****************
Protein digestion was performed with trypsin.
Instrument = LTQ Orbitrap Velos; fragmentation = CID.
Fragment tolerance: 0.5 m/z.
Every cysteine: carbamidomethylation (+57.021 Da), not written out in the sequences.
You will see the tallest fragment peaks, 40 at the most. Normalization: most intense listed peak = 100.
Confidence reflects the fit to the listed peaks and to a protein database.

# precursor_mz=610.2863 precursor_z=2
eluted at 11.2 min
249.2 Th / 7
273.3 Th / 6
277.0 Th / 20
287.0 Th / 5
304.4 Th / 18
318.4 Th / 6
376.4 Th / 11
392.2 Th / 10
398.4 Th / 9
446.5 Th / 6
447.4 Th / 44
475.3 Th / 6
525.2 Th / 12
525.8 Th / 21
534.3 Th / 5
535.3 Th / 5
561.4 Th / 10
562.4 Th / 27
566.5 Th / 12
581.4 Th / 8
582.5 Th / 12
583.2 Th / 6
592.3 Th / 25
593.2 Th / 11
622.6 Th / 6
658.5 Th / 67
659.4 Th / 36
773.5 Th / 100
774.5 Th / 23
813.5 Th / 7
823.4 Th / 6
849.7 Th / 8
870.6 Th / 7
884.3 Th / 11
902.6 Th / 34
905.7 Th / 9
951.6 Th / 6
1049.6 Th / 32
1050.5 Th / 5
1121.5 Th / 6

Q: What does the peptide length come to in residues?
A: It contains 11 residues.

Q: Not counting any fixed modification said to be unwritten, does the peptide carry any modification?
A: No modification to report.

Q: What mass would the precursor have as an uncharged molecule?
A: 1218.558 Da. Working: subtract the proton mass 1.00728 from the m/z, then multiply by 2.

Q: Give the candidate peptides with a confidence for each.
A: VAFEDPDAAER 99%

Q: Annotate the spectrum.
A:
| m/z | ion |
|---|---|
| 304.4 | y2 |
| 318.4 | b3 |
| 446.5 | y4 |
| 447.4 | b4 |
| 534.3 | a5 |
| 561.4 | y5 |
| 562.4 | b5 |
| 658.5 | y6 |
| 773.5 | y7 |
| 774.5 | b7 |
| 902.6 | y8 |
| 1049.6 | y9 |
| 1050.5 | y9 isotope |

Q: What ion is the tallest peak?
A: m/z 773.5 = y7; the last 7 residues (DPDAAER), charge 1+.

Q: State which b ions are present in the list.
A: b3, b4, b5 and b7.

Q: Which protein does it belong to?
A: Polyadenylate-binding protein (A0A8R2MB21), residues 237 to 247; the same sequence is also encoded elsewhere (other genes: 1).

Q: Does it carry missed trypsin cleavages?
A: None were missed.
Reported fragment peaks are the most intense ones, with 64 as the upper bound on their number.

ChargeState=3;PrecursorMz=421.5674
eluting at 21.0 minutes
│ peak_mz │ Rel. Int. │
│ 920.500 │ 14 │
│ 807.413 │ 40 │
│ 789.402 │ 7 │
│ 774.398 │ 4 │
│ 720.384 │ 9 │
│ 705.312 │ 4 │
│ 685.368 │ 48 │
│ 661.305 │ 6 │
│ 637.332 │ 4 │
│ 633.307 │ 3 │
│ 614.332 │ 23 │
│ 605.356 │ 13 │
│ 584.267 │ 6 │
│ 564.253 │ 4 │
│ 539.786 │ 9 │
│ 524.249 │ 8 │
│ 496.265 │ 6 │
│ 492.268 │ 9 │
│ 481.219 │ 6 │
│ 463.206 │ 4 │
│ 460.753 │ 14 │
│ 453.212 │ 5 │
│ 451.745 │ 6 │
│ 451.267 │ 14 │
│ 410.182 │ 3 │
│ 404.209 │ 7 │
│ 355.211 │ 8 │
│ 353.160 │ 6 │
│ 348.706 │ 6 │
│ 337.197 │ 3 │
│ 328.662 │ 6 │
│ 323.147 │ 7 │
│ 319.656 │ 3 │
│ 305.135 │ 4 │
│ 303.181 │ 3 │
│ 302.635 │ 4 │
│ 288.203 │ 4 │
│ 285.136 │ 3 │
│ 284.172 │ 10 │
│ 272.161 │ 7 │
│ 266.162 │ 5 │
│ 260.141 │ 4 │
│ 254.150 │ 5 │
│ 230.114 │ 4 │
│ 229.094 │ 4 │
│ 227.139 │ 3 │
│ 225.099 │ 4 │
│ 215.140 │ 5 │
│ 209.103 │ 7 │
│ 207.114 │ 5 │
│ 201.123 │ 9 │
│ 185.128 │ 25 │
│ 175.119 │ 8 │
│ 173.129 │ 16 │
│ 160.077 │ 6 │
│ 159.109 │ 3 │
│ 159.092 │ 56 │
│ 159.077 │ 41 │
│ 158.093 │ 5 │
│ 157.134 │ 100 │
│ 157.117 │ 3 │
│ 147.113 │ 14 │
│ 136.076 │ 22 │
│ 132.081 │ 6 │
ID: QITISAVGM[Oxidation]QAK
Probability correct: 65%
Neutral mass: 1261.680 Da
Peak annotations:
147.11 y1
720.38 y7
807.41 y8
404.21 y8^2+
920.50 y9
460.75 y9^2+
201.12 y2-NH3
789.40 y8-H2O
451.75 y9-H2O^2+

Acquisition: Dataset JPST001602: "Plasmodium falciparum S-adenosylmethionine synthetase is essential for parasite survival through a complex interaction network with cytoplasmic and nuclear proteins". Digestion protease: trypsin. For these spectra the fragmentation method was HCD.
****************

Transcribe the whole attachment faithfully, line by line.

Protein digestion was performed with trypsin.
Instrument = LTQ Orbitrap Velos; fragmentation = CID.
Fragment tolerance: 0.5 m/z.
Every cysteine: carbamidomethylation (+57.021 Da), not written out in the sequences.
You will see the tallest fragment peaks, 40 at the most. Normalization: most intense listed peak = 100.
Confidence reflects the fit to the listed peaks and to a protein database.

# precursor_mz=610.2863 precursor_z=2
eluted at 11.2 min
249.2 Th / 7
273.3 Th / 6
277.0 Th / 20
287.0 Th / 5
304.4 Th / 18
318.4 Th / 6
376.4 Th / 11
392.2 Th / 10
398.4 Th / 9
446.5 Th / 6
447.4 Th / 44
475.3 Th / 6
525.2 Th / 12
525.8 Th / 21
534.3 Th / 5
535.3 Th / 5
561.4 Th / 10
562.4 Th / 27
566.5 Th / 12
581.4 Th / 8
582.5 Th / 12
583.2 Th / 6
592.3 Th / 25
593.2 Th / 11
622.6 Th / 6
658.5 Th / 67
659.4 Th / 36
773.5 Th / 100
774.5 Th / 23
813.5 Th / 7
823.4 Th / 6
849.7 Th / 8
870.6 Th / 7
884.3 Th / 11
902.6 Th / 34
905.7 Th / 9
951.6 Th / 6
1049.6 Th / 32
1050.5 Th / 5
1121.5 Th / 6

Q: What does the peptide length come to in residues?
A: It contains 11 residues.

Q: Not counting any fixed modification said to be unwritten, does the peptide carry any modification?
A: No modification to report.

Q: What mass would the precursor have as an uncharged molecule?
A: 1218.558 Da. Working: subtract the proton mass 1.00728 from the m/z, then multiply by 2.

Q: Give the candidate peptides with a confidence for each.
A: VAFEDPDAAER 99%

Q: Annotate the spectrum.
A:
| m/z | ion |
|---|---|
| 304.4 | y2 |
| 318.4 | b3 |
| 446.5 | y4 |
| 447.4 | b4 |
| 534.3 | a5 |
| 561.4 | y5 |
| 562.4 | b5 |
| 658.5 | y6 |
| 773.5 | y7 |
| 774.5 | b7 |
| 902.6 | y8 |
| 1049.6 | y9 |
| 1050.5 | y9 isotope |

Q: What ion is the tallest peak?
A: m/z 773.5 = y7; the last 7 residues (DPDAAER), charge 1+.

Q: State which b ions are present in the list.
A: b3, b4, b5 and b7.

Q: Which protein does it belong to?
A: Polyadenylate-binding protein (A0A8R2MB21), residues 237 to 247; the same sequence is also encoded elsewhere (other genes: 1).

Q: Does it carry missed trypsin cleavages?
A: None were missed.
Reported fragment peaks are the most intense ones, with 64 as the upper bound on their number.

ChargeState=3;PrecursorMz=421.5674
eluting at 21.0 minutes
│ peak_mz │ Rel. Int. │
│ 920.500 │ 14 │
│ 807.413 │ 40 │
│ 789.402 │ 7 │
│ 774.398 │ 4 │
│ 720.384 │ 9 │
│ 705.312 │ 4 │
│ 685.368 │ 48 │
│ 661.305 │ 6 │
│ 637.332 │ 4 │
│ 633.307 │ 3 │
│ 614.332 │ 23 │
│ 605.356 │ 13 │
│ 584.267 │ 6 │
│ 564.253 │ 4 │
│ 539.786 │ 9 │
│ 524.249 │ 8 │
│ 496.265 │ 6 │
│ 492.268 │ 9 │
│ 481.219 │ 6 │
│ 463.206 │ 4 │
│ 460.753 │ 14 │
│ 453.212 │ 5 │
│ 451.745 │ 6 │
│ 451.267 │ 14 │
│ 410.182 │ 3 │
│ 404.209 │ 7 │
│ 355.211 │ 8 │
│ 353.160 │ 6 │
│ 348.706 │ 6 │
│ 337.197 │ 3 │
│ 328.662 │ 6 │
│ 323.147 │ 7 │
│ 319.656 │ 3 │
│ 305.135 │ 4 │
│ 303.181 │ 3 │
│ 302.635 │ 4 │
│ 288.203 │ 4 │
│ 285.136 │ 3 │
│ 284.172 │ 10 │
│ 272.161 │ 7 │
│ 266.162 │ 5 │
│ 260.141 │ 4 │
│ 254.150 │ 5 │
│ 230.114 │ 4 │
│ 229.094 │ 4 │
│ 227.139 │ 3 │
│ 225.099 │ 4 │
│ 215.140 │ 5 │
│ 209.103 │ 7 │
│ 207.114 │ 5 │
│ 201.123 │ 9 │
│ 185.128 │ 25 │
│ 175.119 │ 8 │
│ 173.129 │ 16 │
│ 160.077 │ 6 │
│ 159.109 │ 3 │
│ 159.092 │ 56 │
│ 159.077 │ 41 │
│ 158.093 │ 5 │
│ 157.134 │ 100 │
│ 157.117 │ 3 │
│ 147.113 │ 14 │
│ 136.076 │ 22 │
│ 132.081 │ 6 │
ID: QITISAVGM[Oxidation]QAK
Probability correct: 65%
Neutral mass: 1261.680 Da
Peak annotations:
147.11 y1
720.38 y7
807.41 y8
404.21 y8^2+
920.50 y9
460.75 y9^2+
201.12 y2-NH3
789.40 y8-H2O
451.75 y9-H2O^2+

Acquisition: Dataset JPST001602: "Plasmodium falciparum S-adenosylmethionine synthetase is essential for parasite survival through a complex interaction network with cytoplasmic and nuclear proteins". Digestion protease: trypsin. For these spectra the fragmentation method was HCD.